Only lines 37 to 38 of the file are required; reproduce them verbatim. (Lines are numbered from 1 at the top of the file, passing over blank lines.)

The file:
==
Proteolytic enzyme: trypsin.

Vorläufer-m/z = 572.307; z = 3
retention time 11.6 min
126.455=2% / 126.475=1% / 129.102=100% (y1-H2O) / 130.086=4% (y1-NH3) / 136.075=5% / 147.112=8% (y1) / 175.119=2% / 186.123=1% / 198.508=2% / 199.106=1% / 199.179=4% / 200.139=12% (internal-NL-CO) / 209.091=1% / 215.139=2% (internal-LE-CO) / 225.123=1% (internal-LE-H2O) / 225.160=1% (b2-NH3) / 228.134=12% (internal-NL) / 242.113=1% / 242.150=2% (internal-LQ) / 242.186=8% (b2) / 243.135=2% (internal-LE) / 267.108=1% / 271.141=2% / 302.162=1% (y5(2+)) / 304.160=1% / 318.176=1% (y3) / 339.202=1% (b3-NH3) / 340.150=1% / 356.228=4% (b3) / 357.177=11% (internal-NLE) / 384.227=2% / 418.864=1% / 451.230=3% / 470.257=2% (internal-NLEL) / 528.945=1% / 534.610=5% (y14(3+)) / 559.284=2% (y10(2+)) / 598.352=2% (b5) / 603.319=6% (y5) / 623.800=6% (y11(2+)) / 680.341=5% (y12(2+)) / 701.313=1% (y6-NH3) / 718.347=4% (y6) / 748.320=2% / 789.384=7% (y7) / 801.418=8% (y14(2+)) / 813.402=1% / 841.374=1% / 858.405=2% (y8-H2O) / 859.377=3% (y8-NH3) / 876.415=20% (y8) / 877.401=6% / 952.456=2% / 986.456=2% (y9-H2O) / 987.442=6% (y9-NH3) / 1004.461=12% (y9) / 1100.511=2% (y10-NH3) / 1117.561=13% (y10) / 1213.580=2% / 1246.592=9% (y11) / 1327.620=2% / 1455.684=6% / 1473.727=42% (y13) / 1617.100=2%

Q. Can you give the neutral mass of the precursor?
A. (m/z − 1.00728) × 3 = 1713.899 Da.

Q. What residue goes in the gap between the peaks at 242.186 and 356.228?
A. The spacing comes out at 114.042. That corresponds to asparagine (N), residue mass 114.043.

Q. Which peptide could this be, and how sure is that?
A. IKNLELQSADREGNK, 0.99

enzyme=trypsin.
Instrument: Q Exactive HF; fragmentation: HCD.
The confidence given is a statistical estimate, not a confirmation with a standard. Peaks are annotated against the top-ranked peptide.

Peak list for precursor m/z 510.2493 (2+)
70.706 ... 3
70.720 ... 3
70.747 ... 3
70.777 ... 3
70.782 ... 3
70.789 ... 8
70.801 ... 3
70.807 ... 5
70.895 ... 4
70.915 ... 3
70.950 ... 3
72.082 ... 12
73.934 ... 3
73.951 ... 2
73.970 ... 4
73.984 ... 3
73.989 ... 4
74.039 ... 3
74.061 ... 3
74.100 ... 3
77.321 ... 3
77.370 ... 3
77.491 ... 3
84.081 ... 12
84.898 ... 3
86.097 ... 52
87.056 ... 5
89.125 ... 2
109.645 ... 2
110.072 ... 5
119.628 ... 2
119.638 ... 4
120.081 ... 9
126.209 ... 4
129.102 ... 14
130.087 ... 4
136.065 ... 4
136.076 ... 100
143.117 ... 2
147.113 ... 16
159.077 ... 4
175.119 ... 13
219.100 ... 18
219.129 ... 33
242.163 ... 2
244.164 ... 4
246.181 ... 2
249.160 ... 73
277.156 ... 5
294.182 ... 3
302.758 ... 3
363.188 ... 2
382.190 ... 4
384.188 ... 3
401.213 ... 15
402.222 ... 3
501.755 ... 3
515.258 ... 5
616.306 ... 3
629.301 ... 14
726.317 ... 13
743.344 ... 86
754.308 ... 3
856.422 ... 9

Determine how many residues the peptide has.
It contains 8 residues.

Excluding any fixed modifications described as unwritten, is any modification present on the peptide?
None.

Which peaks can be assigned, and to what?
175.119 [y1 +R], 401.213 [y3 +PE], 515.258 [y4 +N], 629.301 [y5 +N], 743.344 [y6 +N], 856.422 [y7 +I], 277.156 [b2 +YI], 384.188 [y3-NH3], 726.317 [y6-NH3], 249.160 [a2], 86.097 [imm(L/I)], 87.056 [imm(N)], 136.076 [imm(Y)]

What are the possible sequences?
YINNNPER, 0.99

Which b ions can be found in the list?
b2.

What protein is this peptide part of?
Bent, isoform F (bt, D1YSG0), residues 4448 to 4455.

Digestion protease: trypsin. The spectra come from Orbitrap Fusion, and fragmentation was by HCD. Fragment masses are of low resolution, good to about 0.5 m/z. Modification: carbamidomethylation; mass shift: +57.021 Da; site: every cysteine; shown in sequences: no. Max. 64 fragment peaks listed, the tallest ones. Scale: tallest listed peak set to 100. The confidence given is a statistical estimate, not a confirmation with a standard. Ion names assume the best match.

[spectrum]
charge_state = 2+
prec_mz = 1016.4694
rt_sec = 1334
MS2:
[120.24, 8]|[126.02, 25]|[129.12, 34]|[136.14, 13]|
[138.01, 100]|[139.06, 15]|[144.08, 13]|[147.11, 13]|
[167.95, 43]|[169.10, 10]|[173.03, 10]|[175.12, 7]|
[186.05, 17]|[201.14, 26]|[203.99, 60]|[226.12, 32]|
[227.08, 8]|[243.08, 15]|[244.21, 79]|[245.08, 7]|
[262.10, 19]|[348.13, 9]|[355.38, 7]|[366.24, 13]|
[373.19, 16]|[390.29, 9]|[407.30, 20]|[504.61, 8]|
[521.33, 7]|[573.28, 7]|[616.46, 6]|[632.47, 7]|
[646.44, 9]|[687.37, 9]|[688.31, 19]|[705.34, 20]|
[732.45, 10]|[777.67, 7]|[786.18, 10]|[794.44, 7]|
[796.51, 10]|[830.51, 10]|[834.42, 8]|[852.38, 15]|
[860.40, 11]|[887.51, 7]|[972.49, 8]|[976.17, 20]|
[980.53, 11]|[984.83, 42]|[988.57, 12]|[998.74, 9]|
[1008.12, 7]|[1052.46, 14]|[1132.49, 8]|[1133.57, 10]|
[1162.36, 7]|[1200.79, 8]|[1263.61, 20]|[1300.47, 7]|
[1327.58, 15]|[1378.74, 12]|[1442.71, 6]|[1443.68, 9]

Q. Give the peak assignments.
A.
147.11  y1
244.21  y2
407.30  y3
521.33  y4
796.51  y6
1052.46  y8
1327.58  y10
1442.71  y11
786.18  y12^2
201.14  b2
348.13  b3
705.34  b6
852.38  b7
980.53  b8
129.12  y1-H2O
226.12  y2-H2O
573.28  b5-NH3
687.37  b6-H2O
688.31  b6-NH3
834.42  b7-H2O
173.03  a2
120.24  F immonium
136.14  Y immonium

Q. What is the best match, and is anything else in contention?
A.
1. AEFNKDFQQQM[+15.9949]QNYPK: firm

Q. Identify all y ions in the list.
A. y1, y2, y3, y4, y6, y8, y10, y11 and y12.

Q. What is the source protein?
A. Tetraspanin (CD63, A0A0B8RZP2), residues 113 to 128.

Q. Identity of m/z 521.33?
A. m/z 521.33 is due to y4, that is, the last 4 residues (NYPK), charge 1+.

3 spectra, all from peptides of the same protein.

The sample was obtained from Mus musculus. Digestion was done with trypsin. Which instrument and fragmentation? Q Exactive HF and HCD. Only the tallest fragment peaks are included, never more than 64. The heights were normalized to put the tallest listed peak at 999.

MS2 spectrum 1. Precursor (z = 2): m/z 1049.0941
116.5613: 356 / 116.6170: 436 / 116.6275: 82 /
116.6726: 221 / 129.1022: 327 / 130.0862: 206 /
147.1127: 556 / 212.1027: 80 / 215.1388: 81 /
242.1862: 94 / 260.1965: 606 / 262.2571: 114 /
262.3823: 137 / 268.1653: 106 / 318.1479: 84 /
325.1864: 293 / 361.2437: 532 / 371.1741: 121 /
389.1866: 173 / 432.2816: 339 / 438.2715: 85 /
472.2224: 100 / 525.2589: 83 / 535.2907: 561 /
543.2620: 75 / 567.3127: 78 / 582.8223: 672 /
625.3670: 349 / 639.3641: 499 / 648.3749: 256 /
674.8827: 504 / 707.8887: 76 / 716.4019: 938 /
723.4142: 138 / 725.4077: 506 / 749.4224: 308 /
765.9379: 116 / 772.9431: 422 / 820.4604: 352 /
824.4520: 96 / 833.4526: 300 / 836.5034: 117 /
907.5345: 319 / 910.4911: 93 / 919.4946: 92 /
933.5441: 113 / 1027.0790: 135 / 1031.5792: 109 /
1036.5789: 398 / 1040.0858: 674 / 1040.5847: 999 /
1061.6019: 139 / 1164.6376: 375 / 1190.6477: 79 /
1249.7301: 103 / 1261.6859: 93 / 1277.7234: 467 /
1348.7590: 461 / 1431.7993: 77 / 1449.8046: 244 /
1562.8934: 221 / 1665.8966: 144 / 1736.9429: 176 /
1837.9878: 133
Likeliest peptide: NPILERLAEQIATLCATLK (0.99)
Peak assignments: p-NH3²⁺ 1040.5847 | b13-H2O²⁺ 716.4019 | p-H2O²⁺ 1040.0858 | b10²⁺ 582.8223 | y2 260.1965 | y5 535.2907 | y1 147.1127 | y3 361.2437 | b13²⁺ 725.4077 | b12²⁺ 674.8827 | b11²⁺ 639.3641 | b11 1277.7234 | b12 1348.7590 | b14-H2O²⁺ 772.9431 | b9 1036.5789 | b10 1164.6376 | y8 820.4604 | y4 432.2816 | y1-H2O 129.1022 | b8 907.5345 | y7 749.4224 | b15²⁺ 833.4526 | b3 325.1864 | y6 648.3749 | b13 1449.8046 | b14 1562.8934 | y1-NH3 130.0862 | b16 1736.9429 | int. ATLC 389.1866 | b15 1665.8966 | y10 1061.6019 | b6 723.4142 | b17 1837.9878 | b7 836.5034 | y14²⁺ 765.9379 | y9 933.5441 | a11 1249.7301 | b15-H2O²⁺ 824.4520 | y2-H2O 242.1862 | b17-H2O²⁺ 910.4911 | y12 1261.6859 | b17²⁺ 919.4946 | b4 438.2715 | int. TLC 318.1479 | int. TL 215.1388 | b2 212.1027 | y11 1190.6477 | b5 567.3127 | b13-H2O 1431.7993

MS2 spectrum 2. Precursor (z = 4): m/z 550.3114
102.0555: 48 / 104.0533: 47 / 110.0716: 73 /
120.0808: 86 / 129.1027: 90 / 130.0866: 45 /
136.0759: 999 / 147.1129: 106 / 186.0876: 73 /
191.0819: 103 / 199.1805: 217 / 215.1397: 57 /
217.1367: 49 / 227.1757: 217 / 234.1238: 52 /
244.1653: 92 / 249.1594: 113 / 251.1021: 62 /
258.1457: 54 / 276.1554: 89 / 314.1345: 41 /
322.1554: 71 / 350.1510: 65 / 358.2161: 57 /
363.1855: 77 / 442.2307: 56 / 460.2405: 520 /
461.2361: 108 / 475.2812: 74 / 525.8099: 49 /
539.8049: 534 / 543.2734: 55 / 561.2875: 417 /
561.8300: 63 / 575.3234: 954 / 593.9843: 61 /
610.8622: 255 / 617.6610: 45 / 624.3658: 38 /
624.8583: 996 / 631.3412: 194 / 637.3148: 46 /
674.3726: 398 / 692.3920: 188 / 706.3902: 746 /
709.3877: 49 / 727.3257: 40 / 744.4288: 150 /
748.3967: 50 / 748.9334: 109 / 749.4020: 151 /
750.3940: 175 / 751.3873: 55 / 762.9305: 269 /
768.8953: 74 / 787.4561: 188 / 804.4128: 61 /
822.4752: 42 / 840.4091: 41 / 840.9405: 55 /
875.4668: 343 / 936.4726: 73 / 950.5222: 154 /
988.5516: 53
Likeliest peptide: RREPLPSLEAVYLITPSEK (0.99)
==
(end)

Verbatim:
77.491 ... 3
84.081 ... 12